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  1. #1
    Senior Member cvangel's Avatar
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    Despite Vow, Target of Immigrant Raids Shifted

    Despite Vow, Target of Immigrant Raids Shifted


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    By NINA BERNSTEIN
    Published: February 3, 2009

    The raids on homes around the country were billed as carefully planned hunts for dangerous immigrant fugitives, and given catchy names like Operation Return to Sender.

    Read the Internal Directives by Immigration and Customs Enforcement [pdf] http://graphics8.nytimes.com/packages/p ... _FINAL.pdf

    And they garnered bigger increases in money and staff from Congress than any other program run by Immigration and Customs Enforcement, even as complaints grew that teams of armed agents were entering homes indiscriminately.

    But in fact, beginning in 2006, the program was no longer what was being advertised. Federal immigration officials had repeatedly told Congress that among more than half a million immigrants with outstanding deportation orders, they would concentrate on rounding up the most threatening — criminals and terrorism suspects.

    Instead, newly available documents show, the agency changed the rules, and the program increasingly went after easier targets. A vast majority of those arrested had no criminal record, and many had no deportation orders against them, either.

    Internal directives by immigration officials in 2006 raised arrest quotas for each team in the National Fugitive Operations Program, eliminated a requirement that 75 percent of those arrested be criminals, and then allowed the teams to include nonfugitives in their count.

    In the next year, fugitives with criminal records dropped to 9 percent of those arrested, and nonfugitives picked up by chance — without a deportation order — rose to 40 percent. Many were sent to detention centers far from their homes, and deported.

    The impact of the internal directives, obtained by a professor and students at Benjamin N. Cardozo School of Law through a Freedom of Information lawsuit and shared with The New York Times, shows the power of administrative memos to significantly alter immigration enforcement policy without any legislative change.

    The memos also help explain the pattern of arrests documented in a report, criticizing the fugitive operations program, to be released on Wednesday by the Migration Policy Institute, a nonpartisan research organization in Washington.

    Analyzing more than five years of arrest data supplied to the institute last year by Julie Myers, who was then chief of Immigration and Customs Enforcement, the report found that over all, as the program spent a total of $625 million, nearly three-quarters of the 96,000 people it apprehended had no criminal convictions.

    Without consulting Congress, the report concluded, the program shifted to picking up “the easiest targets, not the most dangerous fugitives.

  2. #2
    Senior Member Rockfish's Avatar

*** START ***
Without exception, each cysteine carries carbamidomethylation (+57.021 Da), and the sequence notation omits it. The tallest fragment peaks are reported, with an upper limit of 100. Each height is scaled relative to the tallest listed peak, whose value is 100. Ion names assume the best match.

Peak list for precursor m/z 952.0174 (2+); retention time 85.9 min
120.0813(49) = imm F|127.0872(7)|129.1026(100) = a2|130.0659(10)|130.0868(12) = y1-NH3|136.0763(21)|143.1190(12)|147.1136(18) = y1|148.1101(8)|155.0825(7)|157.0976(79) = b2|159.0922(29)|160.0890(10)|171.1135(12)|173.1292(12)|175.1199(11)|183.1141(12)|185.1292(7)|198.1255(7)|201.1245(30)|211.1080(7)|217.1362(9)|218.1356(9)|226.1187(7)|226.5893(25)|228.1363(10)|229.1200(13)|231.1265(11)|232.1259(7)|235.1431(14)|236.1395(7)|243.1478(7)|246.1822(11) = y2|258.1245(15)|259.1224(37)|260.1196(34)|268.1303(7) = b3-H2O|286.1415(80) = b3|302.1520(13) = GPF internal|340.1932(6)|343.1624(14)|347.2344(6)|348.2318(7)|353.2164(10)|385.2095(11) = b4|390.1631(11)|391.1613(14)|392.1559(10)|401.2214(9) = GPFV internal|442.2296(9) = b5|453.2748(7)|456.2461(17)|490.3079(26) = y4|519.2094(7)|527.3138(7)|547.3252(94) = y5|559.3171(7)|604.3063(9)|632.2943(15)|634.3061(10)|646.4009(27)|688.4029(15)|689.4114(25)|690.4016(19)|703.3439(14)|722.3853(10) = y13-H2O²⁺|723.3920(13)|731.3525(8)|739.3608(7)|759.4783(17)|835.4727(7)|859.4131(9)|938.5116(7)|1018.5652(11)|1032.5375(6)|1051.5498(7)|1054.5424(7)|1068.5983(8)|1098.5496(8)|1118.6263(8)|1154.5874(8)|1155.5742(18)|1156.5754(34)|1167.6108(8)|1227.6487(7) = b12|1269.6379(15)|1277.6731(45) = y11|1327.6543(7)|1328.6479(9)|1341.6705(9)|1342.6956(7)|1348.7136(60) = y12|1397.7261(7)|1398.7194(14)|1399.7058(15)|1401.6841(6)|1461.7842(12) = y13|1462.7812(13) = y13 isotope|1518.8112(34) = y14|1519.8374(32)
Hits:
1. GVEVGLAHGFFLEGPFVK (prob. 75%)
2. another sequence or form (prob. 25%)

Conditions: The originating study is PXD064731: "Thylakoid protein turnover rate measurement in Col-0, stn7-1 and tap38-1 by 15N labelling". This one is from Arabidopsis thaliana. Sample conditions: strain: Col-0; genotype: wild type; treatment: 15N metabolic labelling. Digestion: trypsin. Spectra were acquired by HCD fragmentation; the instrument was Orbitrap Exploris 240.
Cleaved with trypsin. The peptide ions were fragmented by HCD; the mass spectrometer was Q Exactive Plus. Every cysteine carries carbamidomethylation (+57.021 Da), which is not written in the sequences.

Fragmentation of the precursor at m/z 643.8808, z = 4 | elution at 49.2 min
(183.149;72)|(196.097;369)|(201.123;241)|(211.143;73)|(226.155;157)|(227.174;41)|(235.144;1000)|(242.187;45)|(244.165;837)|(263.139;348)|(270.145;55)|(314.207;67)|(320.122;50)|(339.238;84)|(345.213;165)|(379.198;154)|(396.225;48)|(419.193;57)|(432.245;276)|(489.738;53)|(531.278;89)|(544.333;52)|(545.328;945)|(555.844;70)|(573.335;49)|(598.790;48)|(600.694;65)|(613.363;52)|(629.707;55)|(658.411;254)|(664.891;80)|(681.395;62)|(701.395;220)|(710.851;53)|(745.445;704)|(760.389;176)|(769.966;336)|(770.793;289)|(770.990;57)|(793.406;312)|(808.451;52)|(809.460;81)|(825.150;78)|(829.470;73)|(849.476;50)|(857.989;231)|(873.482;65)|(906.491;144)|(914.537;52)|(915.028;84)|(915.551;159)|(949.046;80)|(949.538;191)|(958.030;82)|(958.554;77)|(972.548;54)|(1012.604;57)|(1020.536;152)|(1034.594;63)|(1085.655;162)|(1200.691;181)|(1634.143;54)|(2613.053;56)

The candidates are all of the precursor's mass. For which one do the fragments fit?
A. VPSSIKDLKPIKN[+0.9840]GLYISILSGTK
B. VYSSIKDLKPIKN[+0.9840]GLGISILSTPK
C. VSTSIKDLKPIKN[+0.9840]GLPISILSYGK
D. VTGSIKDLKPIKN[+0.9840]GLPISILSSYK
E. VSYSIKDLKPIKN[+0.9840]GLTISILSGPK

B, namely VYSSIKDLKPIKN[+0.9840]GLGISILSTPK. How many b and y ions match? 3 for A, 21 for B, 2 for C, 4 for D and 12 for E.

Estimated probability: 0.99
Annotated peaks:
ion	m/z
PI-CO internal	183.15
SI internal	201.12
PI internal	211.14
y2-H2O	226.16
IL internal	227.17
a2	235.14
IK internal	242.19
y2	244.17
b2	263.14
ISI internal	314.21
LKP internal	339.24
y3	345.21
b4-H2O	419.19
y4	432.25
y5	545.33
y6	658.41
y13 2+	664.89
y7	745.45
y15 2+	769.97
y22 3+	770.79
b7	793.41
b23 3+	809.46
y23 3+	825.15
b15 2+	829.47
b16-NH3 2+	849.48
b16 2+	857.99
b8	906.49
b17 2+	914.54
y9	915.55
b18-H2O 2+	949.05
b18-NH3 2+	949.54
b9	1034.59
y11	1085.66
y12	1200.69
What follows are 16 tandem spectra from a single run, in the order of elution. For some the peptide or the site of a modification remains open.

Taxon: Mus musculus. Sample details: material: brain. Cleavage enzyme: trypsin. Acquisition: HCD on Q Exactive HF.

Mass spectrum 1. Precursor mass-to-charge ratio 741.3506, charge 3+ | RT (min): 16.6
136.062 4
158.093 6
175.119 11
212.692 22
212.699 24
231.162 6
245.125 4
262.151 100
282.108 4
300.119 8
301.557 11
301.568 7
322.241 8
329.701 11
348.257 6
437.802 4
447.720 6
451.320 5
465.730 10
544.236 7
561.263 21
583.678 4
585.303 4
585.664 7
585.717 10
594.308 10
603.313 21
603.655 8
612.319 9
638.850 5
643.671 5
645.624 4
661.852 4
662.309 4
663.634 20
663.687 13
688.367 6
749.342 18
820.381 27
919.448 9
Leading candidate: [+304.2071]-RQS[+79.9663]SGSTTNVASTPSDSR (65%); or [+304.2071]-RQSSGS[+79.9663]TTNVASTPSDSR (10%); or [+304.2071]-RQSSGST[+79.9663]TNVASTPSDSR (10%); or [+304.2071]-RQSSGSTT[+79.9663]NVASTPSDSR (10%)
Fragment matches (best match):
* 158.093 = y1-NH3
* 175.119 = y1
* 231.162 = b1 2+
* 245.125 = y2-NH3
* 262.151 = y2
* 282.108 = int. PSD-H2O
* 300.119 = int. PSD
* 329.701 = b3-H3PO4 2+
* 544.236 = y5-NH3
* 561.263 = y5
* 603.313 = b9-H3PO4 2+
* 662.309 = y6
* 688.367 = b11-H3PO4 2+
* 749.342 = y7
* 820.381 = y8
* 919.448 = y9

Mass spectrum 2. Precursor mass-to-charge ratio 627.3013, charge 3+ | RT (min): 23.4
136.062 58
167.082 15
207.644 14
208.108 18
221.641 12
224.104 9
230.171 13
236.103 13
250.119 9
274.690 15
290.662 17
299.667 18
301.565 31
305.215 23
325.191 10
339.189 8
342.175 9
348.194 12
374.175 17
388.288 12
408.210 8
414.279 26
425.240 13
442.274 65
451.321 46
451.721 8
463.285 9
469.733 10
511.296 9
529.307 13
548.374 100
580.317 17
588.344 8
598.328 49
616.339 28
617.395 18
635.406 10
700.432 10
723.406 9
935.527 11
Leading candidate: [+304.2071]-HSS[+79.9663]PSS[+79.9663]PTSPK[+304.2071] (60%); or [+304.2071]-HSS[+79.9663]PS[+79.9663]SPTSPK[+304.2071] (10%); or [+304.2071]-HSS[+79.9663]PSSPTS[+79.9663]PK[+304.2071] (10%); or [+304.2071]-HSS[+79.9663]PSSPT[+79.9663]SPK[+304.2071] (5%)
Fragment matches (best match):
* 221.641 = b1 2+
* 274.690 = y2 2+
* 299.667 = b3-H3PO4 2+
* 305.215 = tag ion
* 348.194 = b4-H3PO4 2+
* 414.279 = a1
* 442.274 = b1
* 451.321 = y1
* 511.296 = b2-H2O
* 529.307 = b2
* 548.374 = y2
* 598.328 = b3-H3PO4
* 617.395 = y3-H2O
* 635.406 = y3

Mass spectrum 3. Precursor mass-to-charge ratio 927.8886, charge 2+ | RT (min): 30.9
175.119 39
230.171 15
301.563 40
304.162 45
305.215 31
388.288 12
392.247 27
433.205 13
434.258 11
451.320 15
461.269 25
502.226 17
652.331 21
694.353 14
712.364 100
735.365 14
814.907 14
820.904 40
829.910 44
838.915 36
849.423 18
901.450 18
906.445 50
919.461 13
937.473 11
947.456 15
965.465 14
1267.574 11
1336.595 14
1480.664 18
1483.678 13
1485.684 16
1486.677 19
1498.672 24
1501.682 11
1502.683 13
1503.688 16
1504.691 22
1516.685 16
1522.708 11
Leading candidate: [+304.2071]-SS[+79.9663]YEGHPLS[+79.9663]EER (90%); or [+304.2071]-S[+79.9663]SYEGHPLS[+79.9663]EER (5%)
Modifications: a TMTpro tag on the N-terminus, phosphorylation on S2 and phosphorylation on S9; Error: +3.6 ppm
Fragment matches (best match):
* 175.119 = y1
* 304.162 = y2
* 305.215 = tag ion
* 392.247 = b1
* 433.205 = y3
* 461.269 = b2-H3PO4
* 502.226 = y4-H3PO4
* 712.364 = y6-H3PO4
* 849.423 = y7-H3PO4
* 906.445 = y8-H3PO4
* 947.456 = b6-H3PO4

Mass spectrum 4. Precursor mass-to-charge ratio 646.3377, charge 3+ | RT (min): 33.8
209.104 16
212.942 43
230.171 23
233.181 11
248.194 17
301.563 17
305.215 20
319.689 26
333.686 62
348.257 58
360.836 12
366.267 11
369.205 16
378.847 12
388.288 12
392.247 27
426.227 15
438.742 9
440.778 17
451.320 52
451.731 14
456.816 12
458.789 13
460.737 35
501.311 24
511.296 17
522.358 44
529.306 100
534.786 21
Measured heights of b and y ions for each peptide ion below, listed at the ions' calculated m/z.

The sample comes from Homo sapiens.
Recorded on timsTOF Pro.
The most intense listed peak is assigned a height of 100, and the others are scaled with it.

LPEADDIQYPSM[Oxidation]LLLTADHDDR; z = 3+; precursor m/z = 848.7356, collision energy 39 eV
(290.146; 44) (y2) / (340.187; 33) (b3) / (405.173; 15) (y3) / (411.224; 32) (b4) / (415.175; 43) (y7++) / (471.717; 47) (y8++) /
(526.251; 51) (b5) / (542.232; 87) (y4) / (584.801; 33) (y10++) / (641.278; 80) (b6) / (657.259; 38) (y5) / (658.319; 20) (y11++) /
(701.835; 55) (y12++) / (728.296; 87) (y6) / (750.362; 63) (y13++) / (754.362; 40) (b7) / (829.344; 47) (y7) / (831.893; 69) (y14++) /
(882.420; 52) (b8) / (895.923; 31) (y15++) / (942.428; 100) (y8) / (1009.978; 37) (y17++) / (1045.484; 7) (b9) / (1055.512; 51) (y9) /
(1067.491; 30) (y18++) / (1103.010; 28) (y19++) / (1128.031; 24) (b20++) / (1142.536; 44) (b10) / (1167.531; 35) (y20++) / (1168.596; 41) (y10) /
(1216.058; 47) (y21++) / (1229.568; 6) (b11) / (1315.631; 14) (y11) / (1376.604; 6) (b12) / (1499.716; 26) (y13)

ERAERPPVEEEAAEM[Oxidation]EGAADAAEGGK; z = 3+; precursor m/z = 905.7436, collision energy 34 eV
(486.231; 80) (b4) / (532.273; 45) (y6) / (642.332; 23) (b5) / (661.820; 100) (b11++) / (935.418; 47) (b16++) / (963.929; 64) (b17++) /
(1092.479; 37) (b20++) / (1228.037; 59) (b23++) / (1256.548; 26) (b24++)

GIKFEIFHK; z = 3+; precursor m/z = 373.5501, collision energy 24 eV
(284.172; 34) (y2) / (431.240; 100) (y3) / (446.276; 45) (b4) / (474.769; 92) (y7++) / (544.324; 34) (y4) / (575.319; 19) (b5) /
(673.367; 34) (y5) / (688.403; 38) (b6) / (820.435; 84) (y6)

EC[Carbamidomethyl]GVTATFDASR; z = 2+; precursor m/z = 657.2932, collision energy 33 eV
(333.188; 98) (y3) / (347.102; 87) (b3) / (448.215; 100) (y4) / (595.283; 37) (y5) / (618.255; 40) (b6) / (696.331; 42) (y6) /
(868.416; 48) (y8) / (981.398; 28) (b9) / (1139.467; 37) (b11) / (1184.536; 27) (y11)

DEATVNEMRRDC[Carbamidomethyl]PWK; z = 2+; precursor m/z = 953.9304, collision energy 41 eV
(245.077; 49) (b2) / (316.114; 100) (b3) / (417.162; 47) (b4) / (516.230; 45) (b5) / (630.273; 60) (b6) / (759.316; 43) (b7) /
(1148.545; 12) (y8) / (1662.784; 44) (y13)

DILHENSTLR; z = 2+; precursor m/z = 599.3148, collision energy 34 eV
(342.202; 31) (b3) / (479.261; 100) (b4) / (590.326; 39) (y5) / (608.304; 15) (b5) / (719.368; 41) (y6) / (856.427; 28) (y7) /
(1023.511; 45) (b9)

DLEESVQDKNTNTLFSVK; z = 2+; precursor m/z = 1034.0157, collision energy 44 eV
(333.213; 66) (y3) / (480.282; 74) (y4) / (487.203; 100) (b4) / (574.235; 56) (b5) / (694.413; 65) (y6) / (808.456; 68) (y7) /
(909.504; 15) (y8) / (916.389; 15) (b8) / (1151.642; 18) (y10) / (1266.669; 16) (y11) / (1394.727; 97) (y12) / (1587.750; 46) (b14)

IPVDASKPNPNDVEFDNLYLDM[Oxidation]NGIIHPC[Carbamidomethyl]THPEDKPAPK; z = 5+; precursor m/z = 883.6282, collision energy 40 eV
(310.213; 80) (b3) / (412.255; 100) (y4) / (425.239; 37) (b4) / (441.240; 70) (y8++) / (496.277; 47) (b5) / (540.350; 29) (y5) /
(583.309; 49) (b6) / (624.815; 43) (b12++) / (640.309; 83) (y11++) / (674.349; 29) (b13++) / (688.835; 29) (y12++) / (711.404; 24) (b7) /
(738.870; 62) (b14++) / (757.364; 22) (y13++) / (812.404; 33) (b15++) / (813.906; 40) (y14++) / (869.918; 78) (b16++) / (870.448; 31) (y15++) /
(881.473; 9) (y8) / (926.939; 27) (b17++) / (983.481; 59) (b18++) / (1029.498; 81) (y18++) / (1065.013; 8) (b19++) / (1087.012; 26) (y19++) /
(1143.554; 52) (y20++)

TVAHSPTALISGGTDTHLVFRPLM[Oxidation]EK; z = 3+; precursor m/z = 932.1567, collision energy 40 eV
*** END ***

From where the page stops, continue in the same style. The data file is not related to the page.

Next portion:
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    But in fact, beginning in 2006, the program was no longer what was being advertised. Federal immigration officials had repeatedly told Congress that among more than half a million immigrants with outstanding deportation orders, they would concentrate on rounding up the most threatening — criminals and terrorism suspects.

    Instead, newly available documents show, the agency changed the rules, and the program increasingly went after easier targets. A vast majority of those arrested had no criminal record, and many had no deportation orders against them, either.
    There should be no distinction, anyone found by ICE and found to be here illegally should be deported. I'm glad the agency has acted despite what Congress rules have been laid out.
    Join our efforts to Secure America's Borders and End Illegal Immigration by Joining ALIPAC's E-Mail Alerts network (CLICK HERE)

  3. #3
    Senior Member miguelina's Avatar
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    Quote Originally Posted by Rockfish
    But in fact, beginning in 2006, the program was no longer what was being advertised. Federal immigration officials had repeatedly told Congress that among more than half a million immigrants with outstanding deportation orders, they would concentrate on rounding up the most threatening — criminals and terrorism suspects.

    Instead, newly available documents show, the agency changed the rules, and the program increasingly went after easier targets. A vast majority of those arrested had no criminal record, and many had no deportation orders against them, either.
    There should be no distinction, anyone found by ICE and found to be here illegally should be deported. I'm glad the agency has acted despite what Congress rules have been laid out.
    AMEN!
    Join our efforts to Secure America's Borders and End Illegal Immigration by Joining ALIPAC's E-Mail Alerts network (CLICK HERE)
    "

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